1 June 2015 Hydrodynamic stretching for prostate cancer detection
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Advances in diagnostic technologies enabled scientists to link a large number of diseases with structural changes of the intracellular organisation. This intrinsic biophysical characteristic opened up the possibility to perform clinical assessments based on the measurement of single-cell mechanical properties. In this work, we combine microfluidics, high speed imaging and computational automatic tracking to measure the single-cell deformability of large samples of prostate cancer cells at a rate of ~ 104cells/s. Such a high throughput accounts for the inherent heterogeneity of biological samples and enabled us to extract statistically meaningful signatures from each cell population. In addition, using our technique we investigate the effect of Latrunculin A to the cellular stiffness.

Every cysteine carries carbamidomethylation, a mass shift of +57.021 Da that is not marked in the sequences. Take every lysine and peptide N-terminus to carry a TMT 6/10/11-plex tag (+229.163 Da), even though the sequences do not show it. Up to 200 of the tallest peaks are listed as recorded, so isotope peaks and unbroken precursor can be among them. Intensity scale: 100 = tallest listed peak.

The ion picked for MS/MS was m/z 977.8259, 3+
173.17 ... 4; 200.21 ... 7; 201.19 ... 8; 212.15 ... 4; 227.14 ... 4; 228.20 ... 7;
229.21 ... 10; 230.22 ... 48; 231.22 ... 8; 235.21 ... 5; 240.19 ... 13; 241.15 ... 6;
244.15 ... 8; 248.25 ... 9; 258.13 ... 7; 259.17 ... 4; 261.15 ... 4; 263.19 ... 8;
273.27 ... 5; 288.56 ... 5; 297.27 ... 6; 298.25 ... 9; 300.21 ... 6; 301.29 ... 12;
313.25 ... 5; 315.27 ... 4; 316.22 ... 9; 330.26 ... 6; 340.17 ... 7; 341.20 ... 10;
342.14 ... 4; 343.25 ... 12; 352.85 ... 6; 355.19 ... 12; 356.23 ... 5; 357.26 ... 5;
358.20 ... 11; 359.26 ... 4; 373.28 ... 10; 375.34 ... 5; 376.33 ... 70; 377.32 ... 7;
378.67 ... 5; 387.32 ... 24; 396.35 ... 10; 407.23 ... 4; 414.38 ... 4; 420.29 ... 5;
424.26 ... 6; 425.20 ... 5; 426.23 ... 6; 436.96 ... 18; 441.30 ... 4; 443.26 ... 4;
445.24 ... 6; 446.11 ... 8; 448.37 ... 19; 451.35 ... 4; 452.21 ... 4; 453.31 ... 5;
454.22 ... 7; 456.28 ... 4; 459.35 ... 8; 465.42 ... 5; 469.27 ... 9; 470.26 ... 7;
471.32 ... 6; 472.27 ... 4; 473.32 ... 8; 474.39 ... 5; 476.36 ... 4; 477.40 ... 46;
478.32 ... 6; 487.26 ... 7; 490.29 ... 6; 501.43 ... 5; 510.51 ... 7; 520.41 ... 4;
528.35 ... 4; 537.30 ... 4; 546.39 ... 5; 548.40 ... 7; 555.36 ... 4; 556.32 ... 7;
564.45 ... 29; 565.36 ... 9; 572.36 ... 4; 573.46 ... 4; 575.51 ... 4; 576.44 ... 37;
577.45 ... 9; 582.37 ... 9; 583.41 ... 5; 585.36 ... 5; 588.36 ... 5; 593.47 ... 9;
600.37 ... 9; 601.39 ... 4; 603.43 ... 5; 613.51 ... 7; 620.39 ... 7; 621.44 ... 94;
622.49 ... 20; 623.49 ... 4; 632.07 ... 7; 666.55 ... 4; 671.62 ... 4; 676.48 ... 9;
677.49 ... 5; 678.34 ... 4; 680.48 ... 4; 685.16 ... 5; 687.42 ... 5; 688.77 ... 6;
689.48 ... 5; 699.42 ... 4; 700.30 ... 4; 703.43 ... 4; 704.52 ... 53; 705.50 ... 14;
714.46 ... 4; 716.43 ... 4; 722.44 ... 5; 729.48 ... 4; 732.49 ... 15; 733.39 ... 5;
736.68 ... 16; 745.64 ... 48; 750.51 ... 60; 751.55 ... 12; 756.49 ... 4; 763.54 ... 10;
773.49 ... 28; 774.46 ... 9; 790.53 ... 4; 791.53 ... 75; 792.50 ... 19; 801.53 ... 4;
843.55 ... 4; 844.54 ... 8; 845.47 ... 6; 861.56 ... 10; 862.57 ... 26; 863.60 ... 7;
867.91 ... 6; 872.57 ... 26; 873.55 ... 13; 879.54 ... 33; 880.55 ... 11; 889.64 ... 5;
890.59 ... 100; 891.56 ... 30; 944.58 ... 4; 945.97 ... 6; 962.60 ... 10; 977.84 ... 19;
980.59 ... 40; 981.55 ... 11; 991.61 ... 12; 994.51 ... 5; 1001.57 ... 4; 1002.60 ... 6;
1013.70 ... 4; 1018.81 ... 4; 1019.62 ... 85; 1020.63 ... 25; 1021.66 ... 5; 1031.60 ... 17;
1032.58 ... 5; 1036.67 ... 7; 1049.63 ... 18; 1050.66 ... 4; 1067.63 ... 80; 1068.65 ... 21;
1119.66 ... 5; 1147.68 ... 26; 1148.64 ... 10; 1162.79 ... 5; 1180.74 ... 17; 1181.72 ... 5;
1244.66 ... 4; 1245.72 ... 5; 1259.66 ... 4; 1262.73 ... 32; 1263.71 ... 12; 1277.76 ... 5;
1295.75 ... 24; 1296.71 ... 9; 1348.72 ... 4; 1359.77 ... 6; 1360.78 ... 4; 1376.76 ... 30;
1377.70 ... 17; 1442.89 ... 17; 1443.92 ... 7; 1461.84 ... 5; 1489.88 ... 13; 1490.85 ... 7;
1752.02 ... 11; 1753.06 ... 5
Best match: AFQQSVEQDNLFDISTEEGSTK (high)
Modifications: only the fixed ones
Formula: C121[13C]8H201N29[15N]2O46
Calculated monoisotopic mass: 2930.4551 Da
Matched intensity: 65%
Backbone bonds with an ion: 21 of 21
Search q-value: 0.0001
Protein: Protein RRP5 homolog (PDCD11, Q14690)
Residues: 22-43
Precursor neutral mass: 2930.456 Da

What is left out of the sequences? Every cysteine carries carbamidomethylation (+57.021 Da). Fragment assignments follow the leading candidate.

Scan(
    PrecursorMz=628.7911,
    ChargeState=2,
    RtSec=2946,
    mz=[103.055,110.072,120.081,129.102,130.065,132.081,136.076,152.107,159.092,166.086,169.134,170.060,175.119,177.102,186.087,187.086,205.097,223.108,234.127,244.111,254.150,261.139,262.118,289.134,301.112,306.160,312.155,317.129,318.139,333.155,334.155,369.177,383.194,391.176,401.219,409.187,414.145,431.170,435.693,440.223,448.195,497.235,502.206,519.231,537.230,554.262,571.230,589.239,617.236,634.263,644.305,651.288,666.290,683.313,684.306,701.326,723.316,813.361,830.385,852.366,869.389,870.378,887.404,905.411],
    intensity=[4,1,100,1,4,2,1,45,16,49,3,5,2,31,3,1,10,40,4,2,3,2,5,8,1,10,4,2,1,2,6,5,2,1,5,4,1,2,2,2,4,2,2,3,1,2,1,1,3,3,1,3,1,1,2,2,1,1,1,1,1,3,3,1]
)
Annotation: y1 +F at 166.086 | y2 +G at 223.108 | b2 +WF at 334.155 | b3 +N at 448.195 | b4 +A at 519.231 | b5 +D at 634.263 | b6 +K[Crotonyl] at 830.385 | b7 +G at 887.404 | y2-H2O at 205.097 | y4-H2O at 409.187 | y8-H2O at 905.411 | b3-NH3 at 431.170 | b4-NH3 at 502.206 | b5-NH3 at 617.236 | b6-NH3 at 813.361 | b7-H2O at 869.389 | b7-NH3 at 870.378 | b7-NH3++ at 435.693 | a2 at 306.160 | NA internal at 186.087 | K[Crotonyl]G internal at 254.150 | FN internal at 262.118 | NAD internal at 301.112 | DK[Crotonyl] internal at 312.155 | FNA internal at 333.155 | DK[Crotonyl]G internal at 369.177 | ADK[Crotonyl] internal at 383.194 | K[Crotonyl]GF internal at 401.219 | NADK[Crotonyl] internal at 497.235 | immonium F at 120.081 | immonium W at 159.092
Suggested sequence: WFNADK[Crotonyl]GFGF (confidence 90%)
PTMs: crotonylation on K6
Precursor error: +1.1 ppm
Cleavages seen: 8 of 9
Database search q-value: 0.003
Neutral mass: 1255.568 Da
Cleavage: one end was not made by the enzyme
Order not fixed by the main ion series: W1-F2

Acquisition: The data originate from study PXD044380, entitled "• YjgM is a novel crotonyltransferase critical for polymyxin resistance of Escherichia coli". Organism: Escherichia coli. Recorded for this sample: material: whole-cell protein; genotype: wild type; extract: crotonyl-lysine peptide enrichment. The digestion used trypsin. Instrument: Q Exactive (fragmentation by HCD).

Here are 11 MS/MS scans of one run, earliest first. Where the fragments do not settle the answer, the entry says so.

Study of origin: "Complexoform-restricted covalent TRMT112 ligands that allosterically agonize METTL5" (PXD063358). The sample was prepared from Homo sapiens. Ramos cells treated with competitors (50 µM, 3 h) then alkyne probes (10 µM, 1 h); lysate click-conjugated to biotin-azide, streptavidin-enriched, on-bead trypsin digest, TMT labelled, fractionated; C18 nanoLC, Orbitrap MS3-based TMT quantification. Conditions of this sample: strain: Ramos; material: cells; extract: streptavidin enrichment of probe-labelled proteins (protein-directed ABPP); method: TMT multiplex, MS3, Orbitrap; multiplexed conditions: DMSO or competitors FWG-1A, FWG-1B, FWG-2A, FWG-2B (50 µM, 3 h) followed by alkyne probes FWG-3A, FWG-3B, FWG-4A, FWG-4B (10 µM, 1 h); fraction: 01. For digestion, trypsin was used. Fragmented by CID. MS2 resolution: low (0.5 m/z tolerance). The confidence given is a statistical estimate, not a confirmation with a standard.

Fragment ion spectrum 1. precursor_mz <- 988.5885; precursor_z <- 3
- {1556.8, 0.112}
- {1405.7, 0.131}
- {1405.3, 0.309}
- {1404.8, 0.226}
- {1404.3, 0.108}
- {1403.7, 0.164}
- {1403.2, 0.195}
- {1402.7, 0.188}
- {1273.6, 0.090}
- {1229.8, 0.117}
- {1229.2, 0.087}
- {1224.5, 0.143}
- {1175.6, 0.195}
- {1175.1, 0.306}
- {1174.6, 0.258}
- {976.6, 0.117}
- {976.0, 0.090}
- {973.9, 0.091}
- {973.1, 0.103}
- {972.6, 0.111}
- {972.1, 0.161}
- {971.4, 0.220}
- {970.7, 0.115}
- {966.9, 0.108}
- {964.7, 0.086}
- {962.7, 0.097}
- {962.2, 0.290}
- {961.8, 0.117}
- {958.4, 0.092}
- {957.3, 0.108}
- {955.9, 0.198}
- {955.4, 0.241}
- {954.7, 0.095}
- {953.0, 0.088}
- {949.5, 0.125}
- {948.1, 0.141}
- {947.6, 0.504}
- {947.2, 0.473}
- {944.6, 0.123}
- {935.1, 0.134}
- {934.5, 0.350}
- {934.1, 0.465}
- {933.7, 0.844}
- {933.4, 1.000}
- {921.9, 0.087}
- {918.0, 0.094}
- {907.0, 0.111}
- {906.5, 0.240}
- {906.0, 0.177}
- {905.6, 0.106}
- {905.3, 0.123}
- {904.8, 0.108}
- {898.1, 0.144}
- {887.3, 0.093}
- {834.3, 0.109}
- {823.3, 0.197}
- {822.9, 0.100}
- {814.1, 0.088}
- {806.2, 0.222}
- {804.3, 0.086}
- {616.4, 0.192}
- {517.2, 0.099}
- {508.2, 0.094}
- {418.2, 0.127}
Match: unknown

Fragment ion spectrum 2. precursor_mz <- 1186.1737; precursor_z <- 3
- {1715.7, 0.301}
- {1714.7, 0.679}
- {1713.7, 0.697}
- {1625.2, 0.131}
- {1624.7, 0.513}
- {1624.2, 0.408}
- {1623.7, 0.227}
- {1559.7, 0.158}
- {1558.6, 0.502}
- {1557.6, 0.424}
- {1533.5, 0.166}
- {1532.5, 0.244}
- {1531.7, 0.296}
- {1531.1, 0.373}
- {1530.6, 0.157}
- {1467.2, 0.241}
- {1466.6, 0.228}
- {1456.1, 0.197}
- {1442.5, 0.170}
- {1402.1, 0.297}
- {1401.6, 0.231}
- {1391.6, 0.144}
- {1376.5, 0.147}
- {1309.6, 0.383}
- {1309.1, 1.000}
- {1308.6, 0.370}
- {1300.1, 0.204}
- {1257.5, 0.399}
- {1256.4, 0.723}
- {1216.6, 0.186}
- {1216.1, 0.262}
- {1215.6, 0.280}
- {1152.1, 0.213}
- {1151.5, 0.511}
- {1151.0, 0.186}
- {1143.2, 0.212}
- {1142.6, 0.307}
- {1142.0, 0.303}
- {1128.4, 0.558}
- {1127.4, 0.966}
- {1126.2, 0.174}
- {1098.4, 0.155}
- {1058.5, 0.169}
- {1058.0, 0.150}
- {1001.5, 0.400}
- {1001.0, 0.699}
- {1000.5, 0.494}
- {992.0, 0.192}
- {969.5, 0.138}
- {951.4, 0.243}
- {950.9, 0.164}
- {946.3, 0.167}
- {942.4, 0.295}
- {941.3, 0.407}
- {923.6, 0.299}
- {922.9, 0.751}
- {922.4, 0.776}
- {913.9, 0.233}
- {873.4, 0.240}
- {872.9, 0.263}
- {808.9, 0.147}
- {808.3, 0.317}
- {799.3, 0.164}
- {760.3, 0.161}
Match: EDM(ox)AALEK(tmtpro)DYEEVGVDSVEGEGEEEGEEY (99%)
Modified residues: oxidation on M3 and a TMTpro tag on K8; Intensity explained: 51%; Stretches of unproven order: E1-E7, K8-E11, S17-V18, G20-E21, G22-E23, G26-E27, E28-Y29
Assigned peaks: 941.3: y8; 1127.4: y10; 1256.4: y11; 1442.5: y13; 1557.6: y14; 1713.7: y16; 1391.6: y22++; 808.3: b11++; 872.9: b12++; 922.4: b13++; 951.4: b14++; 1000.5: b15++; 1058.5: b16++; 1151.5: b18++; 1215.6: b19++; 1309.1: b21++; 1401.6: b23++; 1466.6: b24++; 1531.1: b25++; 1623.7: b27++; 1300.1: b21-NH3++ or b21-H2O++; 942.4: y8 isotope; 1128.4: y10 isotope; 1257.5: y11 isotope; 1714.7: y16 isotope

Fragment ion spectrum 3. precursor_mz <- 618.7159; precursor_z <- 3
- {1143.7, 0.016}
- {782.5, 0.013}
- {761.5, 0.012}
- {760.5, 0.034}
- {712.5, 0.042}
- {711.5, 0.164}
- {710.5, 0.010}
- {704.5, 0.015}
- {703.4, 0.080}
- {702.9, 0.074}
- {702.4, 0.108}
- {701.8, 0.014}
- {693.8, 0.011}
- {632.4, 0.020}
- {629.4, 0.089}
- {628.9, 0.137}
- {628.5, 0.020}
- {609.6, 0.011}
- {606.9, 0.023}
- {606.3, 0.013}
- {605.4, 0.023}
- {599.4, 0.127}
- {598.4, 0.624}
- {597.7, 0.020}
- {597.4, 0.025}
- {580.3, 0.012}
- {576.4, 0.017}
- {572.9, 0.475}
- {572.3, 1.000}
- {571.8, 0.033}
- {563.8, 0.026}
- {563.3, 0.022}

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Yuri Belotti, Yuri Belotti, Michael Conneely, Michael Conneely, Scott Palmer, Scott Palmer, Tianjun Huang, Tianjun Huang, Paul Campbell, Paul Campbell, Stephen McKenna, Stephen McKenna, Ghulam Nabi, Ghulam Nabi, David McGloin, David McGloin, "Hydrodynamic stretching for prostate cancer detection", Proc. SPIE 9518, Bio-MEMS and Medical Microdevices II, 95180H (1 June 2015); doi: 10.1117/12.2179201; https://doi.org/10.1117/12.2179201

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